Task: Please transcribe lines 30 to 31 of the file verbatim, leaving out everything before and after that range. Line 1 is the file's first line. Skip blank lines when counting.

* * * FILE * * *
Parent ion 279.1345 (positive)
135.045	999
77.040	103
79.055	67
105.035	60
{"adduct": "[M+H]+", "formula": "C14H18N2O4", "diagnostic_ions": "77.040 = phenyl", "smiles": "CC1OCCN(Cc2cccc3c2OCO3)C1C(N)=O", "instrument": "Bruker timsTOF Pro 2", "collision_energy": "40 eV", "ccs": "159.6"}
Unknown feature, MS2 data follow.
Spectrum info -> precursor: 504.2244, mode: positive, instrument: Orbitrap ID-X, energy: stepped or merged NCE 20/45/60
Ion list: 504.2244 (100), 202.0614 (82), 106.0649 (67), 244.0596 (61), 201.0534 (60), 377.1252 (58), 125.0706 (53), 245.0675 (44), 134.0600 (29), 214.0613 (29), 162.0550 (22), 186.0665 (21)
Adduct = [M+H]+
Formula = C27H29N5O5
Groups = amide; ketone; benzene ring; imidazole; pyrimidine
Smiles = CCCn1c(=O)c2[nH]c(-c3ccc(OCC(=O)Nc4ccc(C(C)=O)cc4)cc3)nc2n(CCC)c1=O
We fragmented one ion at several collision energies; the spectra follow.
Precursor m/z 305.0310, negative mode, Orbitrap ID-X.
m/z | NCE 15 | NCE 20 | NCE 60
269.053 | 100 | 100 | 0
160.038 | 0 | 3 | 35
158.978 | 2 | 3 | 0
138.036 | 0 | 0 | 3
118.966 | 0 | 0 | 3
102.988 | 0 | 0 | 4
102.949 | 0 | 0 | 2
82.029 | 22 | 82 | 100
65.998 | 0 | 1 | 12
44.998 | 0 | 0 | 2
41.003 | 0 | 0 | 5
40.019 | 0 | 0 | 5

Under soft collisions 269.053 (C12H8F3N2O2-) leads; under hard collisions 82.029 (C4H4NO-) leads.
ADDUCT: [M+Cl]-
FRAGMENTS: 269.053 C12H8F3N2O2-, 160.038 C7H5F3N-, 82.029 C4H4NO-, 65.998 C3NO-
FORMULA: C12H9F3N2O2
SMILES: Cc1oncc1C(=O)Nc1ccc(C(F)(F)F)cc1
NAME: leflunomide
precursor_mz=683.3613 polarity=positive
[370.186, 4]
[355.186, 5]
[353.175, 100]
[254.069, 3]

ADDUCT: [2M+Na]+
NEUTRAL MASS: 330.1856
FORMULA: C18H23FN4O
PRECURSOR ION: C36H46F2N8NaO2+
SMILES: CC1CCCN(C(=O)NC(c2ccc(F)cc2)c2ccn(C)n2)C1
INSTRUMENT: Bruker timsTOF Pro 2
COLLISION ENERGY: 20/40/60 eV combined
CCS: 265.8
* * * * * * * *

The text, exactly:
ADDUCT: [M+Cl]-
FRAGMENTS: 269.053 C12H8F3N2O2-, 160.038 C7H5F3N-, 82.029 C4H4NO-, 65.998 C3NO-